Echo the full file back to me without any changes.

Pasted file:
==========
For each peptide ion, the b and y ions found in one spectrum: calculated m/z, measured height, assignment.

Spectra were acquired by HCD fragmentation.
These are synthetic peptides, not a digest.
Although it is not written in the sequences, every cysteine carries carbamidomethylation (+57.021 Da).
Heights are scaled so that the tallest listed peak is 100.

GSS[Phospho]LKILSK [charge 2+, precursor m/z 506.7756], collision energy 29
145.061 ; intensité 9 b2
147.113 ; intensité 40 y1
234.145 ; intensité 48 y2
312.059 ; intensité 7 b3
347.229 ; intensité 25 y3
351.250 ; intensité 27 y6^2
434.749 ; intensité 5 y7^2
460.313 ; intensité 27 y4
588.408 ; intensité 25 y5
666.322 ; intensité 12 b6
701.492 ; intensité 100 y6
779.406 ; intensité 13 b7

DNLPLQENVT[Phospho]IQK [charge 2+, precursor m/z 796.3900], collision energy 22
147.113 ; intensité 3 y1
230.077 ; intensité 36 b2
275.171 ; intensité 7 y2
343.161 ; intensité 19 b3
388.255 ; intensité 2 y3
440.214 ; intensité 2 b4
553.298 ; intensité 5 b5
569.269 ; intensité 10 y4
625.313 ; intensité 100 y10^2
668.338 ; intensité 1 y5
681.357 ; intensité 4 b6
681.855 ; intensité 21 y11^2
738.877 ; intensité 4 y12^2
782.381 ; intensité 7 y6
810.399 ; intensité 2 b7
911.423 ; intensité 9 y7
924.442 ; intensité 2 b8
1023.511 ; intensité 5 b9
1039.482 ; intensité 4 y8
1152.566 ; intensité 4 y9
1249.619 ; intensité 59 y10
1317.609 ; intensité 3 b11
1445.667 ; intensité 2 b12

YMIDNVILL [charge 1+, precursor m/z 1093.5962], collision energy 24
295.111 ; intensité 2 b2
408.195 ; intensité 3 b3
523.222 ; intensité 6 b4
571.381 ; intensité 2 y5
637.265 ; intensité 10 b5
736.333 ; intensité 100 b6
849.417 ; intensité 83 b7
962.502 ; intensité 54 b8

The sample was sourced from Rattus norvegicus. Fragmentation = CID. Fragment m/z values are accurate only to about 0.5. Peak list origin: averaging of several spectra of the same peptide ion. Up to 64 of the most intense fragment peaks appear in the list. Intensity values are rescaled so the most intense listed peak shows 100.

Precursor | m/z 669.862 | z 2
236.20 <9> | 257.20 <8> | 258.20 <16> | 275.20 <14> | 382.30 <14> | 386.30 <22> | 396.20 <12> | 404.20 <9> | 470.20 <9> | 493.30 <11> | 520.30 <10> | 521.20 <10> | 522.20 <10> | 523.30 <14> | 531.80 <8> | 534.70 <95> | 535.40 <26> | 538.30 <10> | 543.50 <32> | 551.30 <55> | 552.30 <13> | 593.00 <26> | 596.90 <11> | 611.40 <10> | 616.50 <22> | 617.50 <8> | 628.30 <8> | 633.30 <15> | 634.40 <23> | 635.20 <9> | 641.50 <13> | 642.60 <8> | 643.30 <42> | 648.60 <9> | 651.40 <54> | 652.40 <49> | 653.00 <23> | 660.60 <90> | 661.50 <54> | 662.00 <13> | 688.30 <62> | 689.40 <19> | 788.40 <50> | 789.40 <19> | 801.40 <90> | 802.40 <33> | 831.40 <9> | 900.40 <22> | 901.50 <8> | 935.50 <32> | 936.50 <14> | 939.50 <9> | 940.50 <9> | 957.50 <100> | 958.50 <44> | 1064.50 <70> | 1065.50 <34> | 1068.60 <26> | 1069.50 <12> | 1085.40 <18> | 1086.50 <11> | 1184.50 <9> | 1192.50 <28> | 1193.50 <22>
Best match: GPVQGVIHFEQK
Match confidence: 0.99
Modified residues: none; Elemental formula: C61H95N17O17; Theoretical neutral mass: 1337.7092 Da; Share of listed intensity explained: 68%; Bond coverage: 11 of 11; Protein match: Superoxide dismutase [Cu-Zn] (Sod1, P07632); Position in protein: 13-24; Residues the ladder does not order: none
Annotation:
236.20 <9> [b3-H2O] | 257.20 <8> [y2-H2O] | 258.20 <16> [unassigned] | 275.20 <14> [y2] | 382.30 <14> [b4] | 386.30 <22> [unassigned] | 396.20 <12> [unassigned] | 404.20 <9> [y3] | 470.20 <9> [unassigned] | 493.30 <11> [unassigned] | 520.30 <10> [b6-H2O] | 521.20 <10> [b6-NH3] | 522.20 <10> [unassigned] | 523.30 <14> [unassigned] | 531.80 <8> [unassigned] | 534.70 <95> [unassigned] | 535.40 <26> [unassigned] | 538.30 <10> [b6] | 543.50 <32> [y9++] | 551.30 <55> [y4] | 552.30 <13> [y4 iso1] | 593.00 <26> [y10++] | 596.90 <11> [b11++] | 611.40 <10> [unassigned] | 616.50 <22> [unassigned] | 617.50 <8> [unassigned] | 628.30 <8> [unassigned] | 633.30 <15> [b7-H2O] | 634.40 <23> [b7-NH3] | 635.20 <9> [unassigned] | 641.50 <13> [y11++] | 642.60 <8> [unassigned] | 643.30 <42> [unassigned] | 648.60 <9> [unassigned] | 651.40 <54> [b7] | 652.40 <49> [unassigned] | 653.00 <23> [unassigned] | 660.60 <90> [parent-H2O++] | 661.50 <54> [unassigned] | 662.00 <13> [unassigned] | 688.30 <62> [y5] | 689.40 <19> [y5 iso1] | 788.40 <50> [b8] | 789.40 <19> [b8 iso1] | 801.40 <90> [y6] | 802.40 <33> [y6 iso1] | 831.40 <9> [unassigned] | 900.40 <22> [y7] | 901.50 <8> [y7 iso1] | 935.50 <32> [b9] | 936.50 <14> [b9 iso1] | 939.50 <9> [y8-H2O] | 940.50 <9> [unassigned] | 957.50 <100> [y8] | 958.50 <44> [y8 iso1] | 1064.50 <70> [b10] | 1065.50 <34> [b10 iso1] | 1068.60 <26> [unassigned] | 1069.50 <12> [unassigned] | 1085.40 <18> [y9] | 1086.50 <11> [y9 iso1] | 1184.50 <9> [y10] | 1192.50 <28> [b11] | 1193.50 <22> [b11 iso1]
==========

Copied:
For each peptide ion, the b and y ions found in one spectrum: calculated m/z, measured height, assignment.

Spectra were acquired by HCD fragmentation.
These are synthetic peptides, not a digest.
Although it is not written in the sequences, every cysteine carries carbamidomethylation (+57.021 Da).
Heights are scaled so that the tallest listed peak is 100.

GSS[Phospho]LKILSK [charge 2+, precursor m/z 506.7756], collision energy 29
145.061 ; intensité 9 b2
147.113 ; intensité 40 y1
234.145 ; intensité 48 y2
312.059 ; intensité 7 b3
347.229 ; intensité 25 y3
351.250 ; intensité 27 y6^2
434.749 ; intensité 5 y7^2
460.313 ; intensité 27 y4
588.408 ; intensité 25 y5
666.322 ; intensité 12 b6
701.492 ; intensité 100 y6
779.406 ; intensité 13 b7

DNLPLQENVT[Phospho]IQK [charge 2+, precursor m/z 796.3900], collision energy 22
147.113 ; intensité 3 y1
230.077 ; intensité 36 b2
275.171 ; intensité 7 y2
343.161 ; intensité 19 b3
388.255 ; intensité 2 y3
440.214 ; intensité 2 b4
553.298 ; intensité 5 b5
569.269 ; intensité 10 y4
625.313 ; intensité 100 y10^2
668.338 ; intensité 1 y5
681.357 ; intensité 4 b6
681.855 ; intensité 21 y11^2
738.877 ; intensité 4 y12^2
782.381 ; intensité 7 y6
810.399 ; intensité 2 b7
911.423 ; intensité 9 y7
924.442 ; intensité 2 b8
1023.511 ; intensité 5 b9
1039.482 ; intensité 4 y8
1152.566 ; intensité 4 y9
1249.619 ; intensité 59 y10
1317.609 ; intensité 3 b11
1445.667 ; intensité 2 b12

YMIDNVILL [charge 1+, precursor m/z 1093.5962], collision energy 24
295.111 ; intensité 2 b2
408.195 ; intensité 3 b3
523.222 ; intensité 6 b4
571.381 ; intensité 2 y5
637.265 ; intensité 10 b5
736.333 ; intensité 100 b6
849.417 ; intensité 83 b7
962.502 ; intensité 54 b8

The sample was sourced from Rattus norvegicus. Fragmentation = CID. Fragment m/z values are accurate only to about 0.5. Peak list origin: averaging of several spectra of the same peptide ion. Up to 64 of the most intense fragment peaks appear in the list. Intensity values are rescaled so the most intense listed peak shows 100.

Precursor | m/z 669.862 | z 2
236.20 <9> | 257.20 <8> | 258.20 <16> | 275.20 <14> | 382.30 <14> | 386.30 <22> | 396.20 <12> | 404.20 <9> | 470.20 <9> | 493.30 <11> | 520.30 <10> | 521.20 <10> | 522.20 <10> | 523.30 <14> | 531.80 <8> | 534.70 <95> | 535.40 <26> | 538.30 <10> | 543.50 <32> | 551.30 <55> | 552.30 <13> | 593.00 <26> | 596.90 <11> | 611.40 <10> | 616.50 <22> | 617.50 <8> | 628.30 <8> | 633.30 <15> | 634.40 <23> | 635.20 <9> | 641.50 <13> | 642.60 <8> | 643.30 <42> | 648.60 <9> | 651.40 <54> | 652.40 <49> | 653.00 <23> | 660.60 <90> | 661.50 <54> | 662.00 <13> | 688.30 <62> | 689.40 <19> | 788.40 <50> | 789.40 <19> | 801.40 <90> | 802.40 <33> | 831.40 <9> | 900.40 <22> | 901.50 <8> | 935.50 <32> | 936.50 <14> | 939.50 <9> | 940.50 <9> | 957.50 <100> | 958.50 <44> | 1064.50 <70> | 1065.50 <34> | 1068.60 <26> | 1069.50 <12> | 1085.40 <18> | 1086.50 <11> | 1184.50 <9> | 1192.50 <28> | 1193.50 <22>
Best match: GPVQGVIHFEQK
Match confidence: 0.99
Modified residues: none; Elemental formula: C61H95N17O17; Theoretical neutral mass: 1337.7092 Da; Share of listed intensity explained: 68%; Bond coverage: 11 of 11; Protein match: Superoxide dismutase [Cu-Zn] (Sod1, P07632); Position in protein: 13-24; Residues the ladder does not order: none
Annotation:
236.20 <9> [b3-H2O] | 257.20 <8> [y2-H2O] | 258.20 <16> [unassigned] | 275.20 <14> [y2] | 382.30 <14> [b4] | 386.30 <22> [unassigned] | 396.20 <12> [unassigned] | 404.20 <9> [y3] | 470.20 <9> [unassigned] | 493.30 <11> [unassigned] | 520.30 <10> [b6-H2O] | 521.20 <10> [b6-NH3] | 522.20 <10> [unassigned] | 523.30 <14> [unassigned] | 531.80 <8> [unassigned] | 534.70 <95> [unassigned] | 535.40 <26> [unassigned] | 538.30 <10> [b6] | 543.50 <32> [y9++] | 551.30 <55> [y4] | 552.30 <13> [y4 iso1] | 593.00 <26> [y10++] | 596.90 <11> [b11++] | 611.40 <10> [unassigned] | 616.50 <22> [unassigned] | 617.50 <8> [unassigned] | 628.30 <8> [unassigned] | 633.30 <15> [b7-H2O] | 634.40 <23> [b7-NH3] | 635.20 <9> [unassigned] | 641.50 <13> [y11++] | 642.60 <8> [unassigned] | 643.30 <42> [unassigned] | 648.60 <9> [unassigned] | 651.40 <54> [b7] | 652.40 <49> [unassigned] | 653.00 <23> [unassigned] | 660.60 <90> [parent-H2O++] | 661.50 <54> [unassigned] | 662.00 <13> [unassigned] | 688.30 <62> [y5] | 689.40 <19> [y5 iso1] | 788.40 <50> [b8] | 789.40 <19> [b8 iso1] | 801.40 <90> [y6] | 802.40 <33> [y6 iso1] | 831.40 <9> [unassigned] | 900.40 <22> [y7] | 901.50 <8> [y7 iso1] | 935.50 <32> [b9] | 936.50 <14> [b9 iso1] | 939.50 <9> [y8-H2O] | 940.50 <9> [unassigned] | 957.50 <100> [y8] | 958.50 <44> [y8 iso1] | 1064.50 <70> [b10] | 1065.50 <34> [b10 iso1] | 1068.60 <26> [unassigned] | 1069.50 <12> [unassigned] | 1085.40 <18> [y9] | 1086.50 <11> [y9 iso1] | 1184.50 <9> [y10] | 1192.50 <28> [b11] | 1193.50 <22> [b11 iso1]